Nope. This post is not about my first day actually doing it. I hate when bloggers jump right in and act all Mary Poppins, like it’s the best thing they’ve ever done. I don’t buy it. I need to know I’m not the only one who was freaked out, and I need to see how a person was able to move through feeling overwhelmed.
By the same token, I also don’t like the bloggers who jump right in with all the reasons they don’t want to do it, it’s bad all the way around, but they’re going to do it anyway. Those are people who were already looking at it as something they would write cynically and sarcastically about.
My dad always says, “You find what you’re looking for. If you look for the beauty in things, you’ll find the beauty. Look for the ugly, you’ll find the ugly.” I think he’s right about that. I don’t think you have to go over-the-top gung-ho on things, but at least give it a chance to work.
With that in mind, I decided to accept Dr. Neale’s challenge. In a nutshell, it’s basically a fruit-free, sugar-free Paleo diet for 21 days. That may be an oversimplification, but I think it’s pretty close. I’ll be sharing my recipes because they will be fruit-free, which is the big point of this blog. I hope it’s helpful to anyone working through not only the 21DSD, but being fruit-free or grain/potato combo-free or anything else you’ve been diagnosed as needing to do for your health.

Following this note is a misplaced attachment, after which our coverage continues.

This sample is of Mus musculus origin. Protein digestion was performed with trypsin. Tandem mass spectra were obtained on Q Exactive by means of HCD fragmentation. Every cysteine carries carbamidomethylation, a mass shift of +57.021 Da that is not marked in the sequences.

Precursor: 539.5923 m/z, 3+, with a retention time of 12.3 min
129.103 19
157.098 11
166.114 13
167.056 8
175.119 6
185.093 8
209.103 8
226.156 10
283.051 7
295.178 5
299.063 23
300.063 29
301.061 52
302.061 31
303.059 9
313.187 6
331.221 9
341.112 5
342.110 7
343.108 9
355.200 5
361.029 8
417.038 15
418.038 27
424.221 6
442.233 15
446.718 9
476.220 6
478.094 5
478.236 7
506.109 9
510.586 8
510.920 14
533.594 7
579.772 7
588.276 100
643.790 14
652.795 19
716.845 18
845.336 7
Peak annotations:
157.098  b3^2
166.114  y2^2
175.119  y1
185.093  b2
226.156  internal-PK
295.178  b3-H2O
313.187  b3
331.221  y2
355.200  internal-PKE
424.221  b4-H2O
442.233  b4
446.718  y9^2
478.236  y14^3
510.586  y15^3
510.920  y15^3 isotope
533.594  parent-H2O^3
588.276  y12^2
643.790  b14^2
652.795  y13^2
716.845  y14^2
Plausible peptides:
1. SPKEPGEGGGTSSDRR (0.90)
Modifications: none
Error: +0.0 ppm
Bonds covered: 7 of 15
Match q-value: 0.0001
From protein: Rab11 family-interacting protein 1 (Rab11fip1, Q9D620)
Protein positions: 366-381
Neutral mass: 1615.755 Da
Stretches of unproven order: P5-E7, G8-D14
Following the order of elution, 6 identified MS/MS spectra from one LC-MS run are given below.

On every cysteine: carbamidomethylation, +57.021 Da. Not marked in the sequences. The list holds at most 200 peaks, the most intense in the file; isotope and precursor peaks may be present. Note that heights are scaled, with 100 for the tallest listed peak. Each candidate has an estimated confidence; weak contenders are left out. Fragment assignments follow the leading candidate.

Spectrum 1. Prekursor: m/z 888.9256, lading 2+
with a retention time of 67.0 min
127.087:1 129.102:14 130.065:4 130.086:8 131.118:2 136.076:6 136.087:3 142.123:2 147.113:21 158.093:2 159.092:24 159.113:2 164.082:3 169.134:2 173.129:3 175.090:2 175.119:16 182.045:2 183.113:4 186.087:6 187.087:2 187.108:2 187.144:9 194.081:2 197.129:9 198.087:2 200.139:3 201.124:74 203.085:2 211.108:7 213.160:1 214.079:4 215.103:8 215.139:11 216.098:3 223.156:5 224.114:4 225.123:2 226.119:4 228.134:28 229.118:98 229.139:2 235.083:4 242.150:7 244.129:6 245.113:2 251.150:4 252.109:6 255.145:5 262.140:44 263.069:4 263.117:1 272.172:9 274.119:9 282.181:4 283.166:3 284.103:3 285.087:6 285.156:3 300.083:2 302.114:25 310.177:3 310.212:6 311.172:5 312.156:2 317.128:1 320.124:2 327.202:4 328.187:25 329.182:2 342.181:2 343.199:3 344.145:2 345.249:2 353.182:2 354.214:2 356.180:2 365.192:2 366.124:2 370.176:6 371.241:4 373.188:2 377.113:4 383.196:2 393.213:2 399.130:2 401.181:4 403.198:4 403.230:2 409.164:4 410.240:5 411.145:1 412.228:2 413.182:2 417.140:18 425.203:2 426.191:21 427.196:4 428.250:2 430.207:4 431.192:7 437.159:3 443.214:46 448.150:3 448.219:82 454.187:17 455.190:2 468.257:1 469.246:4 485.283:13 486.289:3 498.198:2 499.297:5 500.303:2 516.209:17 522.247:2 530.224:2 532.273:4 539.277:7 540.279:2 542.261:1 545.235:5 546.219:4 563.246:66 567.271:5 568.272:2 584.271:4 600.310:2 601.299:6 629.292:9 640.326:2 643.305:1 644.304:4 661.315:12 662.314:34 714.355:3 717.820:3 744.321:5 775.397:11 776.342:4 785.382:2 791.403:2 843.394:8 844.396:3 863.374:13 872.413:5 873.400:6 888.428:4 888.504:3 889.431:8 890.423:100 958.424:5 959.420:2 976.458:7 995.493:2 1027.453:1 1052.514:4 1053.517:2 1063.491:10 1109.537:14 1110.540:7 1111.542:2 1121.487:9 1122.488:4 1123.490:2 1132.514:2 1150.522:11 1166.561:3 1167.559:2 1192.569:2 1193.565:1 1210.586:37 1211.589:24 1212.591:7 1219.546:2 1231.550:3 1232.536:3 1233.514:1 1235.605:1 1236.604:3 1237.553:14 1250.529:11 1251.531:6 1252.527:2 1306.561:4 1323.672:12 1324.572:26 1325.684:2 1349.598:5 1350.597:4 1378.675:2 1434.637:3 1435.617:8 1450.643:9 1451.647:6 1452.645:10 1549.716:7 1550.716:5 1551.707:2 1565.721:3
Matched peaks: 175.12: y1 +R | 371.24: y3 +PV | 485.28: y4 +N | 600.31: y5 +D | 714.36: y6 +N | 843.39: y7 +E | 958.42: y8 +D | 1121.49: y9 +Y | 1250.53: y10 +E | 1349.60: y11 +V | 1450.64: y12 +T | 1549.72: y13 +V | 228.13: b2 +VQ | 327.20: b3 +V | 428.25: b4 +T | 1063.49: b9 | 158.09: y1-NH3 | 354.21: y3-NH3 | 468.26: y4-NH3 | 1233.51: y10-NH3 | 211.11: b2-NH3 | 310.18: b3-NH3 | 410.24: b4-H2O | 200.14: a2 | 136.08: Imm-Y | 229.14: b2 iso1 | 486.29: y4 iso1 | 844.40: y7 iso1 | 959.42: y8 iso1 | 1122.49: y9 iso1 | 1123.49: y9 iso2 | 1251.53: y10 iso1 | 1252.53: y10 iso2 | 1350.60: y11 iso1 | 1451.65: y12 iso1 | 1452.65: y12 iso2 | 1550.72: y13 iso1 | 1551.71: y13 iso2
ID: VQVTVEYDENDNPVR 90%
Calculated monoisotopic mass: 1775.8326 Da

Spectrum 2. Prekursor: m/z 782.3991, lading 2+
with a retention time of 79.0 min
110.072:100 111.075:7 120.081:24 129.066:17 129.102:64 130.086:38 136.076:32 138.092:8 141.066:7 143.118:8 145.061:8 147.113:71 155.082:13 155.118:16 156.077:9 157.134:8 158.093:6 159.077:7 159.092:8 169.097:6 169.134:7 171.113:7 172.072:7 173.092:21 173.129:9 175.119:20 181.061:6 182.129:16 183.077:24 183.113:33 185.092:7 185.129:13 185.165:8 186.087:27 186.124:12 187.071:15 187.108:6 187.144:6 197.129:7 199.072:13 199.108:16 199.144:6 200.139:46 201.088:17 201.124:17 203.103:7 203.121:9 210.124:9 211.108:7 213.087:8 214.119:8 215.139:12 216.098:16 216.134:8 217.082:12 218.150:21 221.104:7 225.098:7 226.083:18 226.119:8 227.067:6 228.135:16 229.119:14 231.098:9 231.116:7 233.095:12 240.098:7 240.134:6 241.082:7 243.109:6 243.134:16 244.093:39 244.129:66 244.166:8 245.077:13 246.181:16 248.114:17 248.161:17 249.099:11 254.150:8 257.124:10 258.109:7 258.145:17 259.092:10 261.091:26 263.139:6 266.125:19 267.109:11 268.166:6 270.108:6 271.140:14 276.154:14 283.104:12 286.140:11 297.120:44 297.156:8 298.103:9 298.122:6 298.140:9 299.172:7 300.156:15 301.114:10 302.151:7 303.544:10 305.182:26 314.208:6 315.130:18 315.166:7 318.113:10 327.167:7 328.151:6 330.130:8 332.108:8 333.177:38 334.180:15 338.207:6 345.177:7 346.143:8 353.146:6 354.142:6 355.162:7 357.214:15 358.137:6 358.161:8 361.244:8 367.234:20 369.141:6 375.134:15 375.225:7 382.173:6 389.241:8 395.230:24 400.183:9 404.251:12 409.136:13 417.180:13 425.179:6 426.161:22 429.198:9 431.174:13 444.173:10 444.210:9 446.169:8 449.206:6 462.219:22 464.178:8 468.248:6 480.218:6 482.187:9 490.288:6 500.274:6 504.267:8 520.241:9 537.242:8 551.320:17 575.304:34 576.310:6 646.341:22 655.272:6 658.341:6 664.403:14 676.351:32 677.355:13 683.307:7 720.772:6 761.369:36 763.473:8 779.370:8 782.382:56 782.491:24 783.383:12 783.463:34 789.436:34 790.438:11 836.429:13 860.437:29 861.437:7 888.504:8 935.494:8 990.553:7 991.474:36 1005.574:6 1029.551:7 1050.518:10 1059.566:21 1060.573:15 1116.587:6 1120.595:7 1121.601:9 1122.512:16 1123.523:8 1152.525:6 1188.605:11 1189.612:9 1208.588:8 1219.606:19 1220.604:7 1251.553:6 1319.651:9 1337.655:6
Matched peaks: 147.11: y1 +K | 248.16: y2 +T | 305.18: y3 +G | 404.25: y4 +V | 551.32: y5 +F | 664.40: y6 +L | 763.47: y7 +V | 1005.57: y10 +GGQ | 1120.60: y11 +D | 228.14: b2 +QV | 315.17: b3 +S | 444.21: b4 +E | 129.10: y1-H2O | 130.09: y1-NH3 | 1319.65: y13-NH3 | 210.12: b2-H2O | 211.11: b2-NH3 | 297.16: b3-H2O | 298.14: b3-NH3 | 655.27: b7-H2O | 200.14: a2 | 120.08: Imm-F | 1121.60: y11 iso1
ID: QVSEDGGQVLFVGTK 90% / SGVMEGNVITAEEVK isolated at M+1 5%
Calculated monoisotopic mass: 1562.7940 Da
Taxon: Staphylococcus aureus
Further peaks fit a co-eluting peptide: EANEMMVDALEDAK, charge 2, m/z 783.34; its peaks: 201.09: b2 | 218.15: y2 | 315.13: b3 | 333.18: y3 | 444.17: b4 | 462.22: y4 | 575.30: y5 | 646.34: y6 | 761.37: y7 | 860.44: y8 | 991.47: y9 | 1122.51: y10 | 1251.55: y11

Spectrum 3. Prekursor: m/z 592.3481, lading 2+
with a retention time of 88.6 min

My dad also always says, “If it was easy, anybody could do it.” He’ll add, “Honey, you’re not just anybody,” and tell me why. For my entire life that has been his advice when I was ready to give up on something difficult. I think this is why I don’t back down from challenges/dares very often. Don’t get me wrong, if you dare me to jump off the bridge at Moulton Falls, I’m not doing it. I have limits. But I think you get the idea.
After about a week of rolling this whole thing around in the hamster wheel I call my brain, I was feeling pretty overwhelmed and anxious, and I even started to feel a little panicky. As a writer, the only way I know how to work things out for myself is to put it all down on paper, and I’ve decided to share my journal entries. I think it’s important to be honest about how it’s going. It makes me feel better about my own struggles. It’s normal. It’s okay.
My dad always says it’s okay to trip, to fall. It’s part of life. It’s okay to stay down for a minute or two to reflect and regroup. But we always have to get back up and keep moving.
If it was easy, anybody could do it.
My dad is a very, very wise man.